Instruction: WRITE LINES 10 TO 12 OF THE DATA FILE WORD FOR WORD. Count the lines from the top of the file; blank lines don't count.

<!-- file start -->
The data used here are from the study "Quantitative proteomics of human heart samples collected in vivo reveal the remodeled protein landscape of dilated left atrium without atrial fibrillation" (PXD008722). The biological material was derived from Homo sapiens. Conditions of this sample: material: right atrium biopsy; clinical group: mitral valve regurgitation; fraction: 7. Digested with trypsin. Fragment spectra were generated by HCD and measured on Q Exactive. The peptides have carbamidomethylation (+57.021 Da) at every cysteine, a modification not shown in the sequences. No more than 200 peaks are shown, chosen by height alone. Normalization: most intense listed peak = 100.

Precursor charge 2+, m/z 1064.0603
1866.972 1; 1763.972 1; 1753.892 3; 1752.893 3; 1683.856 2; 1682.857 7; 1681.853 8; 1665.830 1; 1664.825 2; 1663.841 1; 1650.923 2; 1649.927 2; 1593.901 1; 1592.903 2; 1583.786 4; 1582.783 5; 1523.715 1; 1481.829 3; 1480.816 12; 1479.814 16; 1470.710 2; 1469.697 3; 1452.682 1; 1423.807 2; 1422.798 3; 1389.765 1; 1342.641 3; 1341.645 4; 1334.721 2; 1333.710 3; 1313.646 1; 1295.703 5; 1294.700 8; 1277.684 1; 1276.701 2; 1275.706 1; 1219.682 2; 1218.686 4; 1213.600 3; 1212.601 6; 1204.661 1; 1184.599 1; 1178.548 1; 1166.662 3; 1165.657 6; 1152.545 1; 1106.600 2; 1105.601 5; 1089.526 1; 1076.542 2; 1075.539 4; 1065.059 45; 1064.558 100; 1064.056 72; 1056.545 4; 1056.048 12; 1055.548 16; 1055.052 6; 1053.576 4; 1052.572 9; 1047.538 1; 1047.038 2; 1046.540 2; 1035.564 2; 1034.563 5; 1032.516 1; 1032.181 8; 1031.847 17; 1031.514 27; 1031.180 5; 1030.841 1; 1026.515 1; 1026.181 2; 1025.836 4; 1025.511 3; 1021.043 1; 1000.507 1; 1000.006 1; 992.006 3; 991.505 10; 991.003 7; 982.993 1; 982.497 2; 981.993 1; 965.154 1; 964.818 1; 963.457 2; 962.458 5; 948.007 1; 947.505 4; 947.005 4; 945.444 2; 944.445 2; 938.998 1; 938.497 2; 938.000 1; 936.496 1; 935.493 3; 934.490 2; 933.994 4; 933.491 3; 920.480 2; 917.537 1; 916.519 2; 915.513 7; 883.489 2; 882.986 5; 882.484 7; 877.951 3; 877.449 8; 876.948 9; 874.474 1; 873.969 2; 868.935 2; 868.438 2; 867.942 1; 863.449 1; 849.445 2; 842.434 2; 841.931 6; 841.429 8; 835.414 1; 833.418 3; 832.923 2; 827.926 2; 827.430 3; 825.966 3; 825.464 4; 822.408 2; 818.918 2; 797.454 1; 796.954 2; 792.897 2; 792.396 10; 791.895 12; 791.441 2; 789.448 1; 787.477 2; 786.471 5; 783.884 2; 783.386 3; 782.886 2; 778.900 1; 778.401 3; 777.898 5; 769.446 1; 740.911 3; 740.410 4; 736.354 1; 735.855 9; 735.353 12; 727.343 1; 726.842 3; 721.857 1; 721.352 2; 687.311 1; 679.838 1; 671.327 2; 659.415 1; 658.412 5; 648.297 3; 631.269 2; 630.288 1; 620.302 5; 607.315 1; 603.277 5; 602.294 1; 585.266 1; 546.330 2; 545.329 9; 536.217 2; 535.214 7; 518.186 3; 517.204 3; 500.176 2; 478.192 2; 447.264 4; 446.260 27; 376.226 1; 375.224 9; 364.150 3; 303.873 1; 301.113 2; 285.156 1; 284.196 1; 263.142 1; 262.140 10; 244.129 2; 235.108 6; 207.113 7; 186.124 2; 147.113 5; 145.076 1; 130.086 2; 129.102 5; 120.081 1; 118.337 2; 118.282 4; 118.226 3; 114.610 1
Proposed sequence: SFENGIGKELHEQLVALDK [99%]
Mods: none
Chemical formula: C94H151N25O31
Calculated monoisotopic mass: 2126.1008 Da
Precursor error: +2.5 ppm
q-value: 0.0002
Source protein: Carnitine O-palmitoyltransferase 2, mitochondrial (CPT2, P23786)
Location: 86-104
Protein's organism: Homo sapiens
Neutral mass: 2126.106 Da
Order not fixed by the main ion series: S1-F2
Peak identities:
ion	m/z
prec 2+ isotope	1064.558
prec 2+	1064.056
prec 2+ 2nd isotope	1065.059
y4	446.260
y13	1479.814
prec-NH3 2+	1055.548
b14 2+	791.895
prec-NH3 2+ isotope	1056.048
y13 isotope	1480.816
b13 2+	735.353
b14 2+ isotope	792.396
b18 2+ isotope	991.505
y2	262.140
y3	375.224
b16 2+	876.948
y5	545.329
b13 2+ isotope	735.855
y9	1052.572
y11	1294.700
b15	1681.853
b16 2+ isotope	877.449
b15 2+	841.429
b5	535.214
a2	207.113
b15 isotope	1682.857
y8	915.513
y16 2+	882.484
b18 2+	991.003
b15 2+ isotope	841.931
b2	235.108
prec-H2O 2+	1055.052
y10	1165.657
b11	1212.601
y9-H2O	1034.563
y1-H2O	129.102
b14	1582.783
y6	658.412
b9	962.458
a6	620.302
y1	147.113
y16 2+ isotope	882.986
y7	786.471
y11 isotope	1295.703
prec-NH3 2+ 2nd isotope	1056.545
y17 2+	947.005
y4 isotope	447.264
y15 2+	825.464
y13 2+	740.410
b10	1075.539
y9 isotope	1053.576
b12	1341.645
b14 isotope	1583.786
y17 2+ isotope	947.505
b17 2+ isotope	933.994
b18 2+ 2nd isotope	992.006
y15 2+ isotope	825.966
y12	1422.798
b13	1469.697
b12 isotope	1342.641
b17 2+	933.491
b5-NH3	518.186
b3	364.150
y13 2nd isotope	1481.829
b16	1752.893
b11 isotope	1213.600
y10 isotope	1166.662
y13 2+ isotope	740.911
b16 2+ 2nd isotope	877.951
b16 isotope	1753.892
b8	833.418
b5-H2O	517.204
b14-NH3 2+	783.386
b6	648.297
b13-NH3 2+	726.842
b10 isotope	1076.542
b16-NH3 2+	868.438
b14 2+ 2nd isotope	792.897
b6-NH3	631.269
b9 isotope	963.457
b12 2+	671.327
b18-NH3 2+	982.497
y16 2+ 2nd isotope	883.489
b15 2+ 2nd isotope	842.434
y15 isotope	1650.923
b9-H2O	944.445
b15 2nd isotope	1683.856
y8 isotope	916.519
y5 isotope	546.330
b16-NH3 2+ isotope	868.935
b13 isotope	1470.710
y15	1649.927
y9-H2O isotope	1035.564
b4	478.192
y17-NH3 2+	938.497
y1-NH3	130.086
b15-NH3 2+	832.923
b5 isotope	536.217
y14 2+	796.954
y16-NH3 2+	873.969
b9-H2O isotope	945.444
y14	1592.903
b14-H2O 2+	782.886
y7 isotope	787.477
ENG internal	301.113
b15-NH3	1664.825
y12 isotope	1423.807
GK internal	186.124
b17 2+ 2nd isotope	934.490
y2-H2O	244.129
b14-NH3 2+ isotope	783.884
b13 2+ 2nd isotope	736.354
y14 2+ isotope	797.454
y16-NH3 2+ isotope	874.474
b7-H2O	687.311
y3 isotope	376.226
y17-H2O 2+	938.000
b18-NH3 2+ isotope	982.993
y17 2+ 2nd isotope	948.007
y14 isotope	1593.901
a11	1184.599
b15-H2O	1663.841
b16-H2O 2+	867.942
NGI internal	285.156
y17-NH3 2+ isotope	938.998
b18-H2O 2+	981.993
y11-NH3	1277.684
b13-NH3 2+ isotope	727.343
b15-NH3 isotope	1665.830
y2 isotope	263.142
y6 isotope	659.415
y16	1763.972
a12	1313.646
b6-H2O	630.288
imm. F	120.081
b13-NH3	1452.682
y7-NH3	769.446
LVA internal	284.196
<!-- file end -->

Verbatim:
Source protein: Carnitine O-palmitoyltransferase 2, mitochondrial (CPT2, P23786)
Location: 86-104
Protein's organism: Homo sapiens